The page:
Ricoh to Produce MFPs Using 100-Percent Renewable Energy

On August 5th, Ricoh Company of Tokyo, Japan, announced that it was committing to an ambitious plan under which it would produce its A3 MFPs using 100-percent renewable energy.

The company stated that from its current fiscal year on, it will use electricity sourced from 100-percent renewable energy to cover its electric power needs in assembling its core A3 MFPs. The move is part of Ricoh’s commitment to the RE100 goal of using 100-percent renewable electricity in operations. RE100 is a global initiative supported by companies agreeing to procure 100 percent of the electricity for operations from renewable energy sources.

All electricity at sites where Ricoh assembles its A3 MFPs, including reconditioned models, will be obtained from renewable energy sources.

Since announcing its participation in RE100 in April 2017, Ricoh says it’s undertaken various energy-saving and other eco-friendly initiatives. It’s also installed in-house power generation facilities and has switched to electricity sources consisting of a higher proportions of renewable energy. To date, it’s switched to 100-percent renewable electricity at nine sales companies in Europe, and for reuse/recycling processes in manufacturing in France. Other Ricoh initiatives include acquiring third-party Nearly ZEB qualification at the Gifu branch of Ricoh Japan, a domestic sales company. (Nearly ZEB refers to a Nearly Net Zero Energy Building, that is, a building conserving 75 percent or more of its energy, approaching zero energy consumption annually.)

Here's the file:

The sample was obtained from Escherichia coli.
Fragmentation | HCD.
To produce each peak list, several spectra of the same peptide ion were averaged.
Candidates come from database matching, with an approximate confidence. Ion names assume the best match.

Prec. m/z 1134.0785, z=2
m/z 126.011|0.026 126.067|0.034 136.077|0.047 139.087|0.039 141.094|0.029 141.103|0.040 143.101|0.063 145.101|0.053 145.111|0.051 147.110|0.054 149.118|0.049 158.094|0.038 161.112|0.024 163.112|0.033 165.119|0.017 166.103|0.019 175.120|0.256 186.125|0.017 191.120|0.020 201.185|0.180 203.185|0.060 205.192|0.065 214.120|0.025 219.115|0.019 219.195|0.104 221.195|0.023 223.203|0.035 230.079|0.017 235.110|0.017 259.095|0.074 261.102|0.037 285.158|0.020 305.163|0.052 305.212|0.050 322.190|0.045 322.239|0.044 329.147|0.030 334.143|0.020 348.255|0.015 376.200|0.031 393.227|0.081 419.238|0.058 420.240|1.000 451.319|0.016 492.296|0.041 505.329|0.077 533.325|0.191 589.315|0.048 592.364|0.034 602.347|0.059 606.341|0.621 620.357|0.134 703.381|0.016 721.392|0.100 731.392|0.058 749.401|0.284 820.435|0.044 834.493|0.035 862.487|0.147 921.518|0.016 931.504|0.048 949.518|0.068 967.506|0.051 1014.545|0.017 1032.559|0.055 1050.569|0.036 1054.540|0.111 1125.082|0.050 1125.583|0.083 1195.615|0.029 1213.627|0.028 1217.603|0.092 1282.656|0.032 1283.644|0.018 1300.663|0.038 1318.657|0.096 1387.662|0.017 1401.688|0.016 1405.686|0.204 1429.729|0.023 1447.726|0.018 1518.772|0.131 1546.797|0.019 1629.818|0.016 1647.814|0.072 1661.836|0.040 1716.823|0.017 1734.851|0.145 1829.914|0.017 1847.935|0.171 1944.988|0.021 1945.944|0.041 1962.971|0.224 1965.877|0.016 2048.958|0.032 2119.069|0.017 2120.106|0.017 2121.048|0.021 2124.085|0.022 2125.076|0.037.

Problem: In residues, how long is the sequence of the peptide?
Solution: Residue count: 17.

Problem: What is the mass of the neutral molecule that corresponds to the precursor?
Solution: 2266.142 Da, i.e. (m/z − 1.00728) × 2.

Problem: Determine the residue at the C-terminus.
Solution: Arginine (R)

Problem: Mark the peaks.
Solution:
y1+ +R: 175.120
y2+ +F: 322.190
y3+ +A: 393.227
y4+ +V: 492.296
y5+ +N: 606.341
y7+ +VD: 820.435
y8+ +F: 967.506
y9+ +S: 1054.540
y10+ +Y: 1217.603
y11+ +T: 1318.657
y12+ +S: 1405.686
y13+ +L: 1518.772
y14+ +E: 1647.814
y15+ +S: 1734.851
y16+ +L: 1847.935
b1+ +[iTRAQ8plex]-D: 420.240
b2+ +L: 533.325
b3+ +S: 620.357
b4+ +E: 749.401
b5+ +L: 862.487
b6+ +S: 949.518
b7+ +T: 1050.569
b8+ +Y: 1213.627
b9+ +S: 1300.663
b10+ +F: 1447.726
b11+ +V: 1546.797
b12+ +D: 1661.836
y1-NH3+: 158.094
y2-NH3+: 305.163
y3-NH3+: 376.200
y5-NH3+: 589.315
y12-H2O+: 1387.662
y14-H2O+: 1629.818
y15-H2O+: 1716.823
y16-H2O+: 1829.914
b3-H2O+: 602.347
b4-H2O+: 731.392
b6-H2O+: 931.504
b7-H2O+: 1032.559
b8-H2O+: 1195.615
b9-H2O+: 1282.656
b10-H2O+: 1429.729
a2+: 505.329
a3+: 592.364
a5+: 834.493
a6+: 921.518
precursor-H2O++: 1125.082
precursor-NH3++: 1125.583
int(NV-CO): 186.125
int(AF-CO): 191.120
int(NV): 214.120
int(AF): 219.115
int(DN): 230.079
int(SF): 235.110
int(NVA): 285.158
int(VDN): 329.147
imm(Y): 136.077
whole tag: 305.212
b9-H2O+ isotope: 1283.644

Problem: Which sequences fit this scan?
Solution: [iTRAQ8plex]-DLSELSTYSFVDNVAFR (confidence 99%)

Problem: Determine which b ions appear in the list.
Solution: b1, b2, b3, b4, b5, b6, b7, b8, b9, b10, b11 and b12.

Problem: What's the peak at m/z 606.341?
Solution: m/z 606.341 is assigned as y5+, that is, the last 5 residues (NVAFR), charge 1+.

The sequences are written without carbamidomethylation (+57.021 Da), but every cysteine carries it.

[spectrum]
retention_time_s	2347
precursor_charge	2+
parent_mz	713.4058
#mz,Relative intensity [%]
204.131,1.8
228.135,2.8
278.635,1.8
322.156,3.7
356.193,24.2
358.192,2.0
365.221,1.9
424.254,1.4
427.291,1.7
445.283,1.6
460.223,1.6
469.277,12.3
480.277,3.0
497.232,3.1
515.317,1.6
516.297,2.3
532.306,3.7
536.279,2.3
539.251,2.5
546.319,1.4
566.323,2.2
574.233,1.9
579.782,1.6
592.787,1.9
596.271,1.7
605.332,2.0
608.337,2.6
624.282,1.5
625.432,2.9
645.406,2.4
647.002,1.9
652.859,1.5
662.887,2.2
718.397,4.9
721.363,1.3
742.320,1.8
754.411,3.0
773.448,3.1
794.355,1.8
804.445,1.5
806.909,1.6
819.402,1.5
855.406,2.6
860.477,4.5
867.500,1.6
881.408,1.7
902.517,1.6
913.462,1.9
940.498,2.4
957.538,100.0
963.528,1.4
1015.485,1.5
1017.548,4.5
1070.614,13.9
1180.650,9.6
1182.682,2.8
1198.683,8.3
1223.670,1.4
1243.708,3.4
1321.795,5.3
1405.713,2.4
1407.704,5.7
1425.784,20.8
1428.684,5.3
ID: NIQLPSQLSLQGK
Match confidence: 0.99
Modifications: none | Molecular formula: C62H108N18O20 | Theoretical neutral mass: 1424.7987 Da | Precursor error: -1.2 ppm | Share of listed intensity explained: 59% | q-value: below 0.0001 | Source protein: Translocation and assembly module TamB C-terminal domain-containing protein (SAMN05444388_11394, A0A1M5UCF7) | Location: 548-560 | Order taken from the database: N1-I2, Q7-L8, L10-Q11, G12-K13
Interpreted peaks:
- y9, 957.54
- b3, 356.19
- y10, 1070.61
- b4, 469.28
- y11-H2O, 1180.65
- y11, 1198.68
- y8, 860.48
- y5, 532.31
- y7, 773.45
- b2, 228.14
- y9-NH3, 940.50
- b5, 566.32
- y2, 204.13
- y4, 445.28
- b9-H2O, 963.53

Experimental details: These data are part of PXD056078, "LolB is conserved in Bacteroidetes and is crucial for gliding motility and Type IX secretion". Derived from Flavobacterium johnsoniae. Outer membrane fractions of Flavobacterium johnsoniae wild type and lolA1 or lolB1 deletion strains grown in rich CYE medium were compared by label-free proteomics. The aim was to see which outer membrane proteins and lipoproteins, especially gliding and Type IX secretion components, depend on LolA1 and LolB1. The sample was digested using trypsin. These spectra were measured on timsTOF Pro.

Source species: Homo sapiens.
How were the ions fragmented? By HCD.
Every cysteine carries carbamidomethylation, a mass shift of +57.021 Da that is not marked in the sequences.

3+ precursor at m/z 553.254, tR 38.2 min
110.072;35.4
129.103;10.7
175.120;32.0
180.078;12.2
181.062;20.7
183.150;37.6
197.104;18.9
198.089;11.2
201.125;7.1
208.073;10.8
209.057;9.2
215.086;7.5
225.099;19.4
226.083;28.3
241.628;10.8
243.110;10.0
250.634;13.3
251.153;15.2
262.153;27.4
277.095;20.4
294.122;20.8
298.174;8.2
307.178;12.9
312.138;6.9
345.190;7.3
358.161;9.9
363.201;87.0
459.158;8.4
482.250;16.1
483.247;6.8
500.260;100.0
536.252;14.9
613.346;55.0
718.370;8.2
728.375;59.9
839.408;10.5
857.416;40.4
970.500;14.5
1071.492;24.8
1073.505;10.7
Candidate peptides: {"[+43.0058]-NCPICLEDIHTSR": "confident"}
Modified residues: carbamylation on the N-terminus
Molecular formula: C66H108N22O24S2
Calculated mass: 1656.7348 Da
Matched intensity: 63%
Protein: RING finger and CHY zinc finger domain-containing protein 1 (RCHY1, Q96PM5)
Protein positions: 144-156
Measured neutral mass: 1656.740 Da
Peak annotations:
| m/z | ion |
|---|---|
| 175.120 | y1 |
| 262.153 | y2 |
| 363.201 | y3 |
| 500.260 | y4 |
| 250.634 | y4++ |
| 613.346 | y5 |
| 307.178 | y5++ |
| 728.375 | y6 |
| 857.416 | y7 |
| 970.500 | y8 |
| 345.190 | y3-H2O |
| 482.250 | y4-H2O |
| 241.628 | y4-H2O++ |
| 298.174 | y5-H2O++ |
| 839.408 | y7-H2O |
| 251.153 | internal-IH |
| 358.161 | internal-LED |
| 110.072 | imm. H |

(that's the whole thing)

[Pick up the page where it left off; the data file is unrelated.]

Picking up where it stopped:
This latest initiative is based on purchase agreements for I-REC (International Renewable Energy Certificate) and J-Credit derived from renewable energy, matching the 37GWh of electricity that Ricoh is buying this fiscal year for all company facilities for A3 MFP assembly. Once power purchases for this fiscal year are finalized, the certificates will be redeemed and the credits retired. ( Editor’s Note: J-Credit refers to procurement credit based on a government certification system under which the Japanese government certifies as a “credit” the amount of CO2 and other greenhouse gas emissions reduced as a result of the introduction of energysaving devices or the use of renewable energy, or absorbed as a result of appropriate forest management.)